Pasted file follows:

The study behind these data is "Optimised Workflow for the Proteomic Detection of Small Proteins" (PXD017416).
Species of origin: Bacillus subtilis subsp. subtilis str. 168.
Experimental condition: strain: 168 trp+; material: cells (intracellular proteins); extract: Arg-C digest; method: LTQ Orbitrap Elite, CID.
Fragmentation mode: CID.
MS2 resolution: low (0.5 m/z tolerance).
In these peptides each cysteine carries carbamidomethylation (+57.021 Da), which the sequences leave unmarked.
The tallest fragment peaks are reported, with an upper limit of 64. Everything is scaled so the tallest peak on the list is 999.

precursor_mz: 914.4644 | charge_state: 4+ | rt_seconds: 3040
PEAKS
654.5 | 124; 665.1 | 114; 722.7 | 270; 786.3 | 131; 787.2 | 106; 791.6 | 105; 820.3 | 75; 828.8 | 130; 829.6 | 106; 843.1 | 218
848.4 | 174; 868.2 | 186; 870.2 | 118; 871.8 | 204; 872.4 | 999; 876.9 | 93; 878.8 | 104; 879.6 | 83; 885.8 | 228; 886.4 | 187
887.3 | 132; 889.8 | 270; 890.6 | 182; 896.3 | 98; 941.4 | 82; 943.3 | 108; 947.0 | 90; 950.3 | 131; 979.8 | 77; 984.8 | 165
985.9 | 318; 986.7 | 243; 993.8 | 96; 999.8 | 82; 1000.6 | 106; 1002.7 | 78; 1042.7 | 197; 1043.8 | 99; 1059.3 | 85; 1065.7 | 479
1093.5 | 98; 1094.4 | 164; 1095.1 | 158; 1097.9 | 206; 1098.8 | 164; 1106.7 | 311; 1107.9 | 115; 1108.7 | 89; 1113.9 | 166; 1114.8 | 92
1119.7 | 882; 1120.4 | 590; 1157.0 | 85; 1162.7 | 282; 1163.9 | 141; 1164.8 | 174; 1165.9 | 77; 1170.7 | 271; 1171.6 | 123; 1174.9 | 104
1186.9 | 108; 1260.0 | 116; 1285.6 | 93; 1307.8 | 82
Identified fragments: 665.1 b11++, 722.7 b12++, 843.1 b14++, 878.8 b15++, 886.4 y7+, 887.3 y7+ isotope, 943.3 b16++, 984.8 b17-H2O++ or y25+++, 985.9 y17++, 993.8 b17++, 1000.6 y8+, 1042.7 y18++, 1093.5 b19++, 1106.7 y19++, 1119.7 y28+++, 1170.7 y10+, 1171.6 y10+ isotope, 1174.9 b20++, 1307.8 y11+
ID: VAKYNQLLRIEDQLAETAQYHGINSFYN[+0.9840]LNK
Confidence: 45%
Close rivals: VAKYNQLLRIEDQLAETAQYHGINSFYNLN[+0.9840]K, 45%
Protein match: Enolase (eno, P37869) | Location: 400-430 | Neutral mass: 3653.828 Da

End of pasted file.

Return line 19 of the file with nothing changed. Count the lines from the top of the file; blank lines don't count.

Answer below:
Confidence: 45%